From 2003 to 2008 GE raised its dividend at an annualized rate of just about 10%. Since 2010 annualized growth was even higher at 23.36%. The big problem with GE is the drastic cut in 2009, leaving 2012's dividend payment lower than that of 2003's. Because most of GE's problems were caused by the financial unit, this seems to me to be a one-time event. It was a huge failure of the company but hopefully they've learned from it.

Siemens dividend looks a bit choppy - this is mainly due to the conversion from EUR to USD. In EUR the dividend was never reduced over the last decade, while in USD conversion rates caused occasional drops. For comparison in EUR the dividend grew from 1.10 EUR to 3 EUR from 2003-2012, an annualized rate of 11.79%. In USD this growth rate was a bit higher at 12.58%.

Is It Sustainable?

Before drawing any conclusions lets look at the payout ratio for both GE and Siemens. This is the percentage of the free cash flow paid out as dividends each year. In the TTM period GE paid out 47.6% of FCF in dividends. In 2011 this ratio was only 31.3%, the increase being a result of a decrease in FCF. Even so, 47.6% is fairly low. Siemens paid out 57.53% of FCF in dividends in the TTM period.

GE has more room to expand its dividend via payout ratio expansion. Siemens future dividend growth will most likely follow their earnings growth. One thing to note is that the 3 EUR dividend payment was held constant for the past two years. This would suggest that Siemens future dividend growth will be slower than in the past. GE, on the other hand, should be able to growth the dividend much faster than Siemens, at least for a while anyways. The question is: Does Siemens superior yield make up for this?

How Fast Does It Need To Grow?

I'll use a dividend discount model calculation to determine at what rate each company must grow its dividend in order to justify its current share price. I'll use a two-stage model where the next 10 years sees elevated growth and then growth subsides to a 3% perpetual rate. For a discount rate I'll use 8%, roughly the long term growth rate of the market as a whole. The calculations are shown below.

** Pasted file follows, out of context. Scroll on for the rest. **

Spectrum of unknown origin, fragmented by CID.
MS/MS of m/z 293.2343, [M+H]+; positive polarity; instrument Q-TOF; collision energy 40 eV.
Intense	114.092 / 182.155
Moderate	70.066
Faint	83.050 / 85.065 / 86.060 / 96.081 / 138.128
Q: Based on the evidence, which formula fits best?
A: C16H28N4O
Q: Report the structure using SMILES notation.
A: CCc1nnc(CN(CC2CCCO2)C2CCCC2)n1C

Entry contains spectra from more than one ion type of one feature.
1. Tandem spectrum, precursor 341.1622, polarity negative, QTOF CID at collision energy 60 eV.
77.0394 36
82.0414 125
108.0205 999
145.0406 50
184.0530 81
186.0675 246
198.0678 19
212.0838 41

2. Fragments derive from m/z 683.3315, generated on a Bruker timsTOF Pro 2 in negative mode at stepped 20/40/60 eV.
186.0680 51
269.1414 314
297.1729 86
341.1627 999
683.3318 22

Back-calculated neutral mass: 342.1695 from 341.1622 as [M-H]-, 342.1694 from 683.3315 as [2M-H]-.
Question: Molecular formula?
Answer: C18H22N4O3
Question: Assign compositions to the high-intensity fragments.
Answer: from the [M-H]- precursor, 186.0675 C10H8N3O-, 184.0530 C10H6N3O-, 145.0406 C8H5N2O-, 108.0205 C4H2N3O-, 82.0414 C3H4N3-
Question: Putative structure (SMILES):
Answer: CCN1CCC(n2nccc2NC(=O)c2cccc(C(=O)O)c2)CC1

General Electric

<img src="/media/images/user_13886/ge-div-top_large.png" />

<img src="/media/images/user_13886/ge-div-bottom_large.png" />


<img src="/media/images/user_13886/si-div-top_large.png" />

<img src="/media/images/user_13886/si-div-bottom_large.png" />

GE needs to grow its dividend at 8.625% annually for the stock to be fairly valued. Given the low payout ratio and high growth over the past couple of years GE will most likely surpass this. Siemens, because of its higher yield, only needs to grow its dividend at a rate of 5.768%. This is far lower than the historical rate, although the recent stagnant dividend (in EUR) is a cause for concern. Another cause for concern is that the dividend is tied to the conversion rate between Euros and Dollars. This seems like a fairly large area of uncertainty and could have a negative effect on the dividend.

The Bottom Line

Both GE and Siemens look undervalued here in terms of dividends. I tend to favor GE more because of the prospect of higher dividend growth in the next few years and the currency issue surrounding Siemens. Of course, Siemens wasn't forced to cut its dividend during the financial crisis, which is a sign that the company may understand risk a bit better than GE. Both stocks look like good candidates for a dividend investor, though.

TheBargainBin has no position in any stocks mentioned. The Motley Fool recommends 3M. The Motley Fool owns shares of General Electric Company. Try any of our Foolish newsletter services free for 30 days. We Fools may not all hold the same opinions, but we all believe that considering a diverse range of insights makes us better investors. The Motley Fool has a disclosure policy. Is this post wrong? Click here. Think you can do better? Join us and write your own!